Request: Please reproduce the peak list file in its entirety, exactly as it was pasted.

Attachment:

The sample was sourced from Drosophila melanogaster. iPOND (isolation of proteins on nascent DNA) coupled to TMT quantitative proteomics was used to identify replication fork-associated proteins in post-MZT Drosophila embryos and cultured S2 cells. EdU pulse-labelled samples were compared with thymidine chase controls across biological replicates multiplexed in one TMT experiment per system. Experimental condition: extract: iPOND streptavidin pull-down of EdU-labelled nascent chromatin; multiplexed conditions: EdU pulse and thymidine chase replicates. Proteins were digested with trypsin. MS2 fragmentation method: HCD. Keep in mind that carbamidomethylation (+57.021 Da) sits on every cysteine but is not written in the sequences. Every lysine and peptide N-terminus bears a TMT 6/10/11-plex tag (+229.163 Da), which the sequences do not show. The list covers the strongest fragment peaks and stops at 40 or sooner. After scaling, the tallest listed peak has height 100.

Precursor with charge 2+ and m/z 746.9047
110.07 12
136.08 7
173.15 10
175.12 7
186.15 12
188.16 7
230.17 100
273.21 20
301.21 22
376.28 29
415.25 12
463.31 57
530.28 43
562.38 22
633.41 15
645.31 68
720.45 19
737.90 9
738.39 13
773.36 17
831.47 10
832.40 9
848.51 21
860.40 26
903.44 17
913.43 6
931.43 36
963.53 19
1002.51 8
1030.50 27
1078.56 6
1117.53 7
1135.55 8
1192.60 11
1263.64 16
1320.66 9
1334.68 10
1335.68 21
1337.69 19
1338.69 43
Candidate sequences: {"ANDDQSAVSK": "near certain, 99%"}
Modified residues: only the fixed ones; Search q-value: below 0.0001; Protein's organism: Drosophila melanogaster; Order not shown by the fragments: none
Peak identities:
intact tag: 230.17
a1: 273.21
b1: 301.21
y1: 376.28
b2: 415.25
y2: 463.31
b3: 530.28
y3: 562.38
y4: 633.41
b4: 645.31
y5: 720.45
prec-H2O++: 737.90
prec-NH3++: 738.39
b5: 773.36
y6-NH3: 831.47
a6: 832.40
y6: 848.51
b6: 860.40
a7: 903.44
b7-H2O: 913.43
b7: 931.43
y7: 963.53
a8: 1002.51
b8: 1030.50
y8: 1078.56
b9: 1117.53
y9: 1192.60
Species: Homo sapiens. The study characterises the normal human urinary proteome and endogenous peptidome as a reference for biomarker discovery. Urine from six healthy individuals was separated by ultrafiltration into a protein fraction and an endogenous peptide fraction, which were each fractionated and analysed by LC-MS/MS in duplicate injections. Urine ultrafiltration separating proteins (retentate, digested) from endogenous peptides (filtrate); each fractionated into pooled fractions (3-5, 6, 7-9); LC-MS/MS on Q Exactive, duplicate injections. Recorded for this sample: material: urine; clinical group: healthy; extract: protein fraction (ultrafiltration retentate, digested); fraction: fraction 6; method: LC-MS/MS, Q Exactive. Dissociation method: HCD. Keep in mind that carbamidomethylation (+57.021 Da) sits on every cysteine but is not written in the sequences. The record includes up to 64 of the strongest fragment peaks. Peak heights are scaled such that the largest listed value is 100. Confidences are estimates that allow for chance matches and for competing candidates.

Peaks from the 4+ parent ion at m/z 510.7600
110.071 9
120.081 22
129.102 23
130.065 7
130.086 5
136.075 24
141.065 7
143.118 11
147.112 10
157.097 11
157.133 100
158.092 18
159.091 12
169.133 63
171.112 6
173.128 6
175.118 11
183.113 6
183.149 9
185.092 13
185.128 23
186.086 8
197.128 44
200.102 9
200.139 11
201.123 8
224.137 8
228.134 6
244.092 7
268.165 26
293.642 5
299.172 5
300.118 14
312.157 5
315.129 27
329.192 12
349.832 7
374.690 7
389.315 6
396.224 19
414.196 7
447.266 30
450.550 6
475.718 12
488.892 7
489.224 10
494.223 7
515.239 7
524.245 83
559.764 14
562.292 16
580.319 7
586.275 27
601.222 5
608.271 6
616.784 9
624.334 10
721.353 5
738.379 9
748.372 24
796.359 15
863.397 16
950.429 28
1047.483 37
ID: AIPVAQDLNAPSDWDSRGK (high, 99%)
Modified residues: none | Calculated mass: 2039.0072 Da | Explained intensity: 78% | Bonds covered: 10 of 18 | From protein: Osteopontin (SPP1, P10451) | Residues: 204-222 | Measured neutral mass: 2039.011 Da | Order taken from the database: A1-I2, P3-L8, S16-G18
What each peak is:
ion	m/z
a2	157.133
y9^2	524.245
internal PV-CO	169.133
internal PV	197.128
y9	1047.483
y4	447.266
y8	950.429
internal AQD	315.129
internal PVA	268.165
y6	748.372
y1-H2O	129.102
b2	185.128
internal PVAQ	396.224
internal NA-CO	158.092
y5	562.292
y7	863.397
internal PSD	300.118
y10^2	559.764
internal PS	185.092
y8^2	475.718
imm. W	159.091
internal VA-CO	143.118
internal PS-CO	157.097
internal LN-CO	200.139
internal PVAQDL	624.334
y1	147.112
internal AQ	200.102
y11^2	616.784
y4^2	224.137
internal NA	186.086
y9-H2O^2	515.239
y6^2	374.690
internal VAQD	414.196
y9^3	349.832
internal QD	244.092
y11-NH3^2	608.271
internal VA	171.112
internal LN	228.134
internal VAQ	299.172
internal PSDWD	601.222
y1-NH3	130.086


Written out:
The sample was sourced from Drosophila melanogaster. iPOND (isolation of proteins on nascent DNA) coupled to TMT quantitative proteomics was used to identify replication fork-associated proteins in post-MZT Drosophila embryos and cultured S2 cells. EdU pulse-labelled samples were compared with thymidine chase controls across biological replicates multiplexed in one TMT experiment per system. Experimental condition: extract: iPOND streptavidin pull-down of EdU-labelled nascent chromatin; multiplexed conditions: EdU pulse and thymidine chase replicates. Proteins were digested with trypsin. MS2 fragmentation method: HCD. Keep in mind that carbamidomethylation (+57.021 Da) sits on every cysteine but is not written in the sequences. Every lysine and peptide N-terminus bears a TMT 6/10/11-plex tag (+229.163 Da), which the sequences do not show. The list covers the strongest fragment peaks and stops at 40 or sooner. After scaling, the tallest listed peak has height 100.

Precursor with charge 2+ and m/z 746.9047
110.07 12
136.08 7
173.15 10
175.12 7
186.15 12
188.16 7
230.17 100
273.21 20
301.21 22
376.28 29
415.25 12
463.31 57
530.28 43
562.38 22
633.41 15
645.31 68
720.45 19
737.90 9
738.39 13
773.36 17
831.47 10
832.40 9
848.51 21
860.40 26
903.44 17
913.43 6
931.43 36
963.53 19
1002.51 8
1030.50 27
1078.56 6
1117.53 7
1135.55 8
1192.60 11
1263.64 16
1320.66 9
1334.68 10
1335.68 21
1337.69 19
1338.69 43
Candidate sequences: {"ANDDQSAVSK": "near certain, 99%"}
Modified residues: only the fixed ones; Search q-value: below 0.0001; Protein's organism: Drosophila melanogaster; Order not shown by the fragments: none
Peak identities:
intact tag: 230.17
a1: 273.21
b1: 301.21
y1: 376.28
b2: 415.25
y2: 463.31
b3: 530.28
y3: 562.38
y4: 633.41
b4: 645.31
y5: 720.45
prec-H2O++: 737.90
prec-NH3++: 738.39
b5: 773.36
y6-NH3: 831.47
a6: 832.40
y6: 848.51
b6: 860.40
a7: 903.44
b7-H2O: 913.43
b7: 931.43
y7: 963.53
a8: 1002.51
b8: 1030.50
y8: 1078.56
b9: 1117.53
y9: 1192.60
Species: Homo sapiens. The study characterises the normal human urinary proteome and endogenous peptidome as a reference for biomarker discovery. Urine from six healthy individuals was separated by ultrafiltration into a protein fraction and an endogenous peptide fraction, which were each fractionated and analysed by LC-MS/MS in duplicate injections. Urine ultrafiltration separating proteins (retentate, digested) from endogenous peptides (filtrate); each fractionated into pooled fractions (3-5, 6, 7-9); LC-MS/MS on Q Exactive, duplicate injections. Recorded for this sample: material: urine; clinical group: healthy; extract: protein fraction (ultrafiltration retentate, digested); fraction: fraction 6; method: LC-MS/MS, Q Exactive. Dissociation method: HCD. Keep in mind that carbamidomethylation (+57.021 Da) sits on every cysteine but is not written in the sequences. The record includes up to 64 of the strongest fragment peaks. Peak heights are scaled such that the largest listed value is 100. Confidences are estimates that allow for chance matches and for competing candidates.

Peaks from the 4+ parent ion at m/z 510.7600
110.071 9
120.081 22
129.102 23
130.065 7
130.086 5
136.075 24
141.065 7
143.118 11
147.112 10
157.097 11
157.133 100
158.092 18
159.091 12
169.133 63
171.112 6
173.128 6
175.118 11
183.113 6
183.149 9
185.092 13
185.128 23
186.086 8
197.128 44
200.102 9
200.139 11
201.123 8
224.137 8
228.134 6
244.092 7
268.165 26
293.642 5
299.172 5
300.118 14
312.157 5
315.129 27
329.192 12
349.832 7
374.690 7
389.315 6
396.224 19
414.196 7
447.266 30
450.550 6
475.718 12
488.892 7
489.224 10
494.223 7
515.239 7
524.245 83
559.764 14
562.292 16
580.319 7
586.275 27
601.222 5
608.271 6
616.784 9
624.334 10
721.353 5
738.379 9
748.372 24
796.359 15
863.397 16
950.429 28
1047.483 37
ID: AIPVAQDLNAPSDWDSRGK (high, 99%)
Modified residues: none | Calculated mass: 2039.0072 Da | Explained intensity: 78% | Bonds covered: 10 of 18 | From protein: Osteopontin (SPP1, P10451) | Residues: 204-222 | Measured neutral mass: 2039.011 Da | Order taken from the database: A1-I2, P3-L8, S16-G18
What each peak is:
ion	m/z
a2	157.133
y9^2	524.245
internal PV-CO	169.133
internal PV	197.128
y9	1047.483
y4	447.266
y8	950.429
internal AQD	315.129
internal PVA	268.165
y6	748.372
y1-H2O	129.102
b2	185.128
internal PVAQ	396.224
internal NA-CO	158.092
y5	562.292
y7	863.397
internal PSD	300.118
y10^2	559.764
internal PS	185.092
y8^2	475.718
imm. W	159.091
internal VA-CO	143.118
internal PS-CO	157.097
internal LN-CO	200.139
internal PVAQDL	624.334
y1	147.112
internal AQ	200.102
y11^2	616.784
y4^2	224.137
internal NA	186.086
y9-H2O^2	515.239
y6^2	374.690
internal VAQD	414.196
y9^3	349.832
internal QD	244.092
y11-NH3^2	608.271
internal VA	171.112
internal LN	228.134
internal VAQ	299.172
internal PSDWD	601.222
y1-NH3	130.086